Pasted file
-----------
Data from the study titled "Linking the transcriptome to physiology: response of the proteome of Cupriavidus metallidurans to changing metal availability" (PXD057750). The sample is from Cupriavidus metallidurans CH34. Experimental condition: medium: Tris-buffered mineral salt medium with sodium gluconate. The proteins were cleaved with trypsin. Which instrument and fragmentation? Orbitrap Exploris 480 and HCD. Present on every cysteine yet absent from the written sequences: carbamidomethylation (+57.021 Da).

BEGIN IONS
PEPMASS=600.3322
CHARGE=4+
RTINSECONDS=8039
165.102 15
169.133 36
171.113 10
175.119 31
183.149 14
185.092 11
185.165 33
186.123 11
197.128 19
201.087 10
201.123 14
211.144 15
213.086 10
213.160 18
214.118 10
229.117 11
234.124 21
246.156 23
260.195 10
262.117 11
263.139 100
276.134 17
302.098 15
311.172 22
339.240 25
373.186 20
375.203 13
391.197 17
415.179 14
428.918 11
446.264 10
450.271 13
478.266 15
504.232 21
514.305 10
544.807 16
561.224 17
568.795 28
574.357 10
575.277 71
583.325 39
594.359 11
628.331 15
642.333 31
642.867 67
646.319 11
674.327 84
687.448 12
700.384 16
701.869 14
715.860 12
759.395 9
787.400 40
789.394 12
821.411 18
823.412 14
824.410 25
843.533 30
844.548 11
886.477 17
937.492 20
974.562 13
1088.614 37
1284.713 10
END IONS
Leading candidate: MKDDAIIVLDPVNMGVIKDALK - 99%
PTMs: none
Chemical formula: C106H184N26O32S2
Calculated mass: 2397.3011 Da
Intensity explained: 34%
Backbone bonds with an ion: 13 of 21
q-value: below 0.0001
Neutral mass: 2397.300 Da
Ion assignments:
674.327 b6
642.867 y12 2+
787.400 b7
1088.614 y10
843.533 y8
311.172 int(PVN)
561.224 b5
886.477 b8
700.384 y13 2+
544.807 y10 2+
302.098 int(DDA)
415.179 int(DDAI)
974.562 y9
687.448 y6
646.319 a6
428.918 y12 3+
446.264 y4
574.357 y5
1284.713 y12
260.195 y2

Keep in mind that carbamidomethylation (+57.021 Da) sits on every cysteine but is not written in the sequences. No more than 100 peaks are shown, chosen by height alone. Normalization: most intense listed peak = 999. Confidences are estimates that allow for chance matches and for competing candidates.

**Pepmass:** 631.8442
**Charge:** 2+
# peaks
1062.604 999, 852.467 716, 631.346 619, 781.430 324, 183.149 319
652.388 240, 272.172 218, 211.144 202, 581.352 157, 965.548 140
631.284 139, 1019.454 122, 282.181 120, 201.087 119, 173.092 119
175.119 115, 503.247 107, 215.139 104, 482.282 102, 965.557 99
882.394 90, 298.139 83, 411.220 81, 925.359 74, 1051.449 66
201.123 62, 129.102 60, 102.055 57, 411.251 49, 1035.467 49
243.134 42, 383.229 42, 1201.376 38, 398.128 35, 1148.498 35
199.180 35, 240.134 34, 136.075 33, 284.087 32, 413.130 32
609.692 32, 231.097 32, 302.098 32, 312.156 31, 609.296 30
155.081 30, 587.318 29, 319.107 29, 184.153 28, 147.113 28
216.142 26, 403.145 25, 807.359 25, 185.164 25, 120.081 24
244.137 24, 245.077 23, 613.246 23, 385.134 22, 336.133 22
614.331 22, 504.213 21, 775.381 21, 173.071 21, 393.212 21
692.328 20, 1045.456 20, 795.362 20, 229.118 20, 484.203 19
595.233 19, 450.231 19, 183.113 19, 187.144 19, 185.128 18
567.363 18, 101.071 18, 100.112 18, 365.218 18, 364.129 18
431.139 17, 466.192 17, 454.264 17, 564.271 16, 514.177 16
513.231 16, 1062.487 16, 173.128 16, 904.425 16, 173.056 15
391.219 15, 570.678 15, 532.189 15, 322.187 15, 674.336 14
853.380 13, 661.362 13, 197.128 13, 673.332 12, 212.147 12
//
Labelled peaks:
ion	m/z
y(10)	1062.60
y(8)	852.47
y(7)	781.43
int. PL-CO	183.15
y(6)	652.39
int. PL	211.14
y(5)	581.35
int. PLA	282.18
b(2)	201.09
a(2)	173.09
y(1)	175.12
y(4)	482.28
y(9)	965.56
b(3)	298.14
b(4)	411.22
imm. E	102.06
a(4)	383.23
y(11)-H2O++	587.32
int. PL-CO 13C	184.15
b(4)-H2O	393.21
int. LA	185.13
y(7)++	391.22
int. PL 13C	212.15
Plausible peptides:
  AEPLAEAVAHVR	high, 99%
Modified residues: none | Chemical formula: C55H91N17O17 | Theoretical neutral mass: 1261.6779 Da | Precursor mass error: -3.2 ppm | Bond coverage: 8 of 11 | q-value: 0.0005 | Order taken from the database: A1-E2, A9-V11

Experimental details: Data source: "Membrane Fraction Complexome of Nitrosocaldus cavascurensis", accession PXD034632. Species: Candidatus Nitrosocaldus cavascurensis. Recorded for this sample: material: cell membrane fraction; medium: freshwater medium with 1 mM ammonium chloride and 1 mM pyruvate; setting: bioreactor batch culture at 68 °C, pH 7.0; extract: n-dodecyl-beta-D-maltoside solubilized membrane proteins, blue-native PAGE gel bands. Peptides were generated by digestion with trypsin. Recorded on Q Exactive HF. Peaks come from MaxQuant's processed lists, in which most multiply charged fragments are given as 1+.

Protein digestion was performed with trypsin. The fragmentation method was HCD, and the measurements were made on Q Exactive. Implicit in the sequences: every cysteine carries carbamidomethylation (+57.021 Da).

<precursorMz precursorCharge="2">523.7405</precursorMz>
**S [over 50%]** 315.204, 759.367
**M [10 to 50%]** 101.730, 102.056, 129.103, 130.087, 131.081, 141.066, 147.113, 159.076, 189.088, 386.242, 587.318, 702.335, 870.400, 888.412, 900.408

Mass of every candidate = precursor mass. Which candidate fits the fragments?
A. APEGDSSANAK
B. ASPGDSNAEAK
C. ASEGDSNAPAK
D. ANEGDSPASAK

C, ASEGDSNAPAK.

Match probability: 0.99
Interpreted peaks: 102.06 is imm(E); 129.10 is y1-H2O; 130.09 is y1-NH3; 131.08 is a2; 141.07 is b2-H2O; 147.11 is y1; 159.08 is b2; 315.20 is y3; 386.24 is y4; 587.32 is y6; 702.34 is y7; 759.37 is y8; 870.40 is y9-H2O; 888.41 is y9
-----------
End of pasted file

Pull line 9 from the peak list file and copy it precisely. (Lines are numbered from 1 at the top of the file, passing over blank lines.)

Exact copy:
175.119 31